Reviews Burial Hex Throne

Burial Hex


I have the feeling that Burial Hex has been around for a long time. I do not know why I get this impression, and it is true that the project of Clay Ruby has been around for about ten years now, but listening to his music it really gives me this impression of a true veteran, someone who has been around for more than thirty years. Maybe it has something to do with the vastness of the back catalogue, which makes releases like Throne that much more special.

Cold Spring, one of the most important extreme music outlets, has collected a few rare and out-of-print recordings of Burial Hex and released three compilations, starting with Book of Delusions in 2012, In Psychic Defense which came out a couple years later, and last year's Throne. And all these works document the various periods of Burial Hex and tell us a lot about the evolution of the artist from the early days, to works such as The Hierophant and beyond.

It is an extreme ride that we are going through, and it helps to see how far this guy was pushing sounds a few years back. Now you will say: “Is he not doing that still today?” Sure he is, but Throne features some of the more brutal and visceral instances of Burial Hex, in a concentrated dose and during a much rawer time. “Throne” comes from the split with Sylvester Anfang and it features some of the harsher material from the project, coming down with heavy bass drops and extreme noise, it features the heavily distorted vocals that drenched the music with their presence during that period.

“The Coming War” out of the split with Iron Fist of The Sun, at first takes a cue from “Throne,” dwelling even deeper within the hostile and disfigured side of extreme experimental music, pushing the limit with its dissonance, while the vocals appear to be, at the same time, very human and unbelievably monstrous. The ending of the track actually sees a movement towards minimalism, as big drones sweep the dystopian elements away and bring in a mesmerizing sense of grandeur, which carries on in the darkened “Actaeon” (from the same split,) displaying an intense vision of ritualism.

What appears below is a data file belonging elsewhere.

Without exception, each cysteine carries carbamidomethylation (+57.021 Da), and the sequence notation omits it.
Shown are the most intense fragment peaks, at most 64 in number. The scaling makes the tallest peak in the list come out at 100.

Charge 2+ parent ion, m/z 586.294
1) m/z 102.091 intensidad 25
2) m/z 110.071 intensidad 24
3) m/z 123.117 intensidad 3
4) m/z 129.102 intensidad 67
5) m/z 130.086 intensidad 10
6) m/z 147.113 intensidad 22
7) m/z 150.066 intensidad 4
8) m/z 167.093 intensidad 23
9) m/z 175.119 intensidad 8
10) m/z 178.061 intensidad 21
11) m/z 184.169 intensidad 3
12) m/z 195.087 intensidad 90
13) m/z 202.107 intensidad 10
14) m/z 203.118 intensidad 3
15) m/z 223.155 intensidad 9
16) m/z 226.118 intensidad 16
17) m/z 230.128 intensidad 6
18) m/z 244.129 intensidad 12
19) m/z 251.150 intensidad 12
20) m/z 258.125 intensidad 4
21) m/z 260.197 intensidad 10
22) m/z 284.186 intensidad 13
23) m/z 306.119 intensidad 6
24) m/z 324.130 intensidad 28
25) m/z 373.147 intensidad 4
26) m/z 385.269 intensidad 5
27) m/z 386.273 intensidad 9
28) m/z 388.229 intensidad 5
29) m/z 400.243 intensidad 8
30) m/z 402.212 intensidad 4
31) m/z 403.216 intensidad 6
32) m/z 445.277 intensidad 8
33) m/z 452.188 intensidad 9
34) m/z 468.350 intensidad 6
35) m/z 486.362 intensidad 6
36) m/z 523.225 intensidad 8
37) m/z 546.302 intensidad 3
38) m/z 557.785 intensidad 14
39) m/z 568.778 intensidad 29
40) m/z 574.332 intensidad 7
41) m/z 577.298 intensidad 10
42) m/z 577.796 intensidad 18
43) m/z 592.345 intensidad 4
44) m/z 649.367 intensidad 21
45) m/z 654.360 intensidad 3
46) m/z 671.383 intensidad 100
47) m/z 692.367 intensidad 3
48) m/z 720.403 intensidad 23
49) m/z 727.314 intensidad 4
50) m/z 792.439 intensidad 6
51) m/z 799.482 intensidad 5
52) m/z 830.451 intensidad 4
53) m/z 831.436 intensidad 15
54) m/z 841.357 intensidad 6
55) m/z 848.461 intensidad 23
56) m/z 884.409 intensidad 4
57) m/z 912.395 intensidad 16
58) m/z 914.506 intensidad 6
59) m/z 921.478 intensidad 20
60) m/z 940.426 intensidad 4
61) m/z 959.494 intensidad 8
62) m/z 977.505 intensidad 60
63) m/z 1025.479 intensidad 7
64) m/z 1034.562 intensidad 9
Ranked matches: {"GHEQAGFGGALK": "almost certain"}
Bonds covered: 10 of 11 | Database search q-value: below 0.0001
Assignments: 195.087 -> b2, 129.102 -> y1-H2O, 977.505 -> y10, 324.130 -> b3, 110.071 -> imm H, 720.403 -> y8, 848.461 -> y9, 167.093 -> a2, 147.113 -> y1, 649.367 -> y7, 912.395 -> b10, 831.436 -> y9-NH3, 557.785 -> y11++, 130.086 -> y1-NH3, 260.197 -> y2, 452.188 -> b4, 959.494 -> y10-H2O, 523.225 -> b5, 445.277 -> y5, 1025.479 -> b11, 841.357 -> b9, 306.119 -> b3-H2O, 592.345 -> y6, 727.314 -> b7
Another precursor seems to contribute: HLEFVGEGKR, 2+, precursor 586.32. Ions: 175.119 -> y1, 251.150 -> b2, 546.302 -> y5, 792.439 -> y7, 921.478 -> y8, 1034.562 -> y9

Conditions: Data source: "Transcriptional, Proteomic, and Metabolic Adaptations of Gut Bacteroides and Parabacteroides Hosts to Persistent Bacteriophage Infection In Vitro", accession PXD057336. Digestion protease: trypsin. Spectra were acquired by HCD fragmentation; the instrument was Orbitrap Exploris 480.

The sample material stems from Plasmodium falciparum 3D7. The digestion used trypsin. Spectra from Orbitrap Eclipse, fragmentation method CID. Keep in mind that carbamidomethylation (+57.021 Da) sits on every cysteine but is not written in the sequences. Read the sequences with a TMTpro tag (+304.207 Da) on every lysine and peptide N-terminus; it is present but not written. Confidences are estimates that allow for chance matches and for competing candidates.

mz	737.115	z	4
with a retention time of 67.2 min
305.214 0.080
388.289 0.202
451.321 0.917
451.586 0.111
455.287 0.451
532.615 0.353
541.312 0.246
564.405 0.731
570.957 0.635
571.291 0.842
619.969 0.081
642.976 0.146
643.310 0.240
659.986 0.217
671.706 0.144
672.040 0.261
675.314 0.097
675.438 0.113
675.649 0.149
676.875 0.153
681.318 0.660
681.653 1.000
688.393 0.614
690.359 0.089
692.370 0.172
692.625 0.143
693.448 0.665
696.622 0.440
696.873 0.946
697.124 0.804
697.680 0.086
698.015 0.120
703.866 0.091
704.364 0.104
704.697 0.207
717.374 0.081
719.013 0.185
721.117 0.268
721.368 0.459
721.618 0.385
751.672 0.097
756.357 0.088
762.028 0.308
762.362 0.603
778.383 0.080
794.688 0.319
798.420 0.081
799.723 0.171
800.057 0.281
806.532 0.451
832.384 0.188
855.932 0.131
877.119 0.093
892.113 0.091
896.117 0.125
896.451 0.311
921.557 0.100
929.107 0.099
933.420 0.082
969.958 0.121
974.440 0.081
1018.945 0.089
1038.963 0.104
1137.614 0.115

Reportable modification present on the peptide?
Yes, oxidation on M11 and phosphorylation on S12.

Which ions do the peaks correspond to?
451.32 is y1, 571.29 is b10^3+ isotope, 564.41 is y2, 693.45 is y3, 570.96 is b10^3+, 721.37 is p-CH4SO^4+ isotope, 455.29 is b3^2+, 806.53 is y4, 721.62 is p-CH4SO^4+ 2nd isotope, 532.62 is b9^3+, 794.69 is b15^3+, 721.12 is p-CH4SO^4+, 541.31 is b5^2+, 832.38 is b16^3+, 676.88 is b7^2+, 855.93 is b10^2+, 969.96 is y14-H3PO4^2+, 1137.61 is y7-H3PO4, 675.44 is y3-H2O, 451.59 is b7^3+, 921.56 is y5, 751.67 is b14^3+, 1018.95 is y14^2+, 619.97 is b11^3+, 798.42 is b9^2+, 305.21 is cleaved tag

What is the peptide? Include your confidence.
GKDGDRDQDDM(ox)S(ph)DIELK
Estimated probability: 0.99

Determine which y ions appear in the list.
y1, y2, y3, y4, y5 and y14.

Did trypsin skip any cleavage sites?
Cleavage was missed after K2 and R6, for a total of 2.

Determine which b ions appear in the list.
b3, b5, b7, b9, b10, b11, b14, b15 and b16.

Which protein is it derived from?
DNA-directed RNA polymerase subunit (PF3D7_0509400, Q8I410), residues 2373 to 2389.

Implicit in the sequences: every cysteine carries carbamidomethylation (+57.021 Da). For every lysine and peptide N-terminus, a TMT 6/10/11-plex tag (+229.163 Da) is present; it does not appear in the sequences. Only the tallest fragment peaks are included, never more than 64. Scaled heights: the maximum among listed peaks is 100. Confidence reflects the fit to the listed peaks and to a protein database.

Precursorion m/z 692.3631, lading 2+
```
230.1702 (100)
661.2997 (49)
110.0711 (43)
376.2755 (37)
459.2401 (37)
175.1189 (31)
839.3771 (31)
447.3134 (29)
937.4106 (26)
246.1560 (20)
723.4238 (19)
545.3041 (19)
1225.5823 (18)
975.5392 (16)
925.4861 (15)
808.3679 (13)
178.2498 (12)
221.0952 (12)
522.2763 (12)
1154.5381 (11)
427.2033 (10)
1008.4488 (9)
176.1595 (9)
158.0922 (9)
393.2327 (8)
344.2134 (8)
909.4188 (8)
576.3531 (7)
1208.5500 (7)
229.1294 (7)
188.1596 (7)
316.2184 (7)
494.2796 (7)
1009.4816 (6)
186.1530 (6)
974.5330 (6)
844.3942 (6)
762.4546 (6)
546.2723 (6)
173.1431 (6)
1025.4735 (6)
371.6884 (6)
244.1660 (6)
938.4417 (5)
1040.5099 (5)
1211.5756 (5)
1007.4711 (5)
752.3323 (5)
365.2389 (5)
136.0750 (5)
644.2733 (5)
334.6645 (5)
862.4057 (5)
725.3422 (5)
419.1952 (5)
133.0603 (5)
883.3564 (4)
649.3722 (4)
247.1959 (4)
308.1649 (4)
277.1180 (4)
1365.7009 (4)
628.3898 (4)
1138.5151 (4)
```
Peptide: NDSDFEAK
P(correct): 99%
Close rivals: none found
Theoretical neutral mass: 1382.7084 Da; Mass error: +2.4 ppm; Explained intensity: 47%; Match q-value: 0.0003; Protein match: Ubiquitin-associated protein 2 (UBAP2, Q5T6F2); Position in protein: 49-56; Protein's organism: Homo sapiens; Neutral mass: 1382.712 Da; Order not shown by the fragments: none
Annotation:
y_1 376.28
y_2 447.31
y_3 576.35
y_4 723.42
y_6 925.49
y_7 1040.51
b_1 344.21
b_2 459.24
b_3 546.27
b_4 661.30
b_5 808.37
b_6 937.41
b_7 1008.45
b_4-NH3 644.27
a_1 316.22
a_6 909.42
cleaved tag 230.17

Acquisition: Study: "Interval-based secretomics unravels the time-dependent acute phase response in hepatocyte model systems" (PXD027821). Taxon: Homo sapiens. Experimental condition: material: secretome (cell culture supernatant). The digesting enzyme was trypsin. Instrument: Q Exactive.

The final two tracks take their influence from a religious background, referring to saints, in “The Feast of Saints Peter and Paul” from From The Rites of Lazarus, and the end of the world, in “Armagiddion” from Bagirwa Hymns. This is where the elusive element of Burial Hex truly forms, keeping a majestic tone and exploring ethereal aspects, as both compositions keep evolving through a spiralling, everlasting process, with the establishment of dreamscapes and their deconstruction in a sea of noise and chaos.

It is a trip through the mindset of Burial Hex, and a magnificent souvenir of previous manifestations of the project, revealing how great this music has always been, and making us want to listen to more new material from Ruby.

8.3 / 10Spyros Stasis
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8.3 / 10

8.3 / 10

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Burial Hex

The Hierophant

8.1 / 10 Burial Hex - The Hierophant album cover

Burial Hex, the project of multi-instrumentalist Clay Ruby has put out a plethora of releases, with their excellent debut, self-titled album and Book of Delusions really standing out. Now with ...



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